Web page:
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Like many people, I had a vague awareness of Diana Nyad’s many attempts, failures and ultimate success in making the swim from Cuba to Florida. But I never gave much thought to the life-threatening dangers and the almost impossible physical prowess that the swim presented. Then I watched the Showtime documentary “Diana Nyad: The Other Shore.” It was made by her nephew Tim Wheeler. He accompanied the support crew that followed Nyad on her fourth effort to make the crossing. It is a painful movie to watch because we see close up the near unimaginable suffering Nyad experienced as she faced venomous jellyfish, some of the strongest ocean currents in the world, storms and the constant fear of sharks.
The film ends with Nyad having to quit the fourth attempt. But when I read that she was preparing to do it once again some time later, I paid close attention.
This time she succeeded. Once I’d realized what that swim demands, I admit that I wept when I watched the triumphant video of her stumbling ashore at Smathers Beach in Key West.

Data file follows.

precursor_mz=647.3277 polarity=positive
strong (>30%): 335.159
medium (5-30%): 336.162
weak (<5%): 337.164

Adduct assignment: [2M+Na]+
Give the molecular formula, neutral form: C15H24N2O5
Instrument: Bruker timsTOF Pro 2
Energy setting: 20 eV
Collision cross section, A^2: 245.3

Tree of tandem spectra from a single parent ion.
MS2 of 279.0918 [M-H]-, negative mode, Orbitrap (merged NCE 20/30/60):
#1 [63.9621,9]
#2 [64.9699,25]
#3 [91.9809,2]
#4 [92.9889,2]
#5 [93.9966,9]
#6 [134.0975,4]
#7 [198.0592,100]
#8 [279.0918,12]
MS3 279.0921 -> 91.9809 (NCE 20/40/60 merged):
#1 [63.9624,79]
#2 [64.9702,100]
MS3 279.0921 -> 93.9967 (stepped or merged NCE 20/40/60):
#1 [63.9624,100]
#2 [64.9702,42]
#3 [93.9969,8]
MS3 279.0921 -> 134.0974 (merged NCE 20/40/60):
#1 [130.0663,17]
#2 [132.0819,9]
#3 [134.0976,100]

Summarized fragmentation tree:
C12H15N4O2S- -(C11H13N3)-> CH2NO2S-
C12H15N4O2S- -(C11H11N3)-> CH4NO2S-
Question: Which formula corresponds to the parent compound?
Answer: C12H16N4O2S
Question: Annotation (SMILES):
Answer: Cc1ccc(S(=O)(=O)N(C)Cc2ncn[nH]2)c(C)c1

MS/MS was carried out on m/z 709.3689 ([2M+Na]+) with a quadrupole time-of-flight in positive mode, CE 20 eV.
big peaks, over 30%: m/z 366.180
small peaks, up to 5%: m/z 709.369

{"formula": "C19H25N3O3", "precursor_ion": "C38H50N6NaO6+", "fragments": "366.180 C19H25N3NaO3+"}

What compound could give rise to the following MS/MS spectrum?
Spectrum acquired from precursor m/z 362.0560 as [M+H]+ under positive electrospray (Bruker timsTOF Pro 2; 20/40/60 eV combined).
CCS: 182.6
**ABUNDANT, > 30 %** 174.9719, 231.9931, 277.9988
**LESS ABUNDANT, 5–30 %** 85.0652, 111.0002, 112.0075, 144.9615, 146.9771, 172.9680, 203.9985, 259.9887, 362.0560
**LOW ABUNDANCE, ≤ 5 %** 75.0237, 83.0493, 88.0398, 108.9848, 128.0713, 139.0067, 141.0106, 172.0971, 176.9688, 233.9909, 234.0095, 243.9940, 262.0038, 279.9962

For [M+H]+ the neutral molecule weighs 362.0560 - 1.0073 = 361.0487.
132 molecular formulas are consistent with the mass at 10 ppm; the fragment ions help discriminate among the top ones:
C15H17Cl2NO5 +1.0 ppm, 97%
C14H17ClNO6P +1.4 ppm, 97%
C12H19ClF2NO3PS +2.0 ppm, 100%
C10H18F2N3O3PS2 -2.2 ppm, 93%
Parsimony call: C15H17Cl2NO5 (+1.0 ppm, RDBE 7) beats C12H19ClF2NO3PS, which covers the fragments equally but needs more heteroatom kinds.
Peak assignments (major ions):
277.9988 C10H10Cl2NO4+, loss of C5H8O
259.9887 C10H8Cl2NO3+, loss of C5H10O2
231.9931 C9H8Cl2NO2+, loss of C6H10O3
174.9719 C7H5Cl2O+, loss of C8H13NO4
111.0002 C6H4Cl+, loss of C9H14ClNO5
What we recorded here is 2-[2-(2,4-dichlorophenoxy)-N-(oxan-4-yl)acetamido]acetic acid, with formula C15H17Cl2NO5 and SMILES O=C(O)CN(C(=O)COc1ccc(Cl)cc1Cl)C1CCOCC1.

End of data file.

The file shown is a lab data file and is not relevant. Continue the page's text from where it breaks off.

All of this is to say that when I learned Nyad was coming to Atlanta to promote her memoir “Find a Way,” I knew I had to bring her in for a conversation.
And I am so glad I did. Nyad is fierce, funny, a fabulous performer (which you’ll hear in our conversation), and at times during our discussion, showed the same obsessiveness with making a point that she gave to her Cuba to Florida swim.
It was more fun than anyone has a right to have when they’re doing their job.
I won’t forget my encounter with Diana Nyad anytime soon. And I suspect that after listening to her, you won’t either.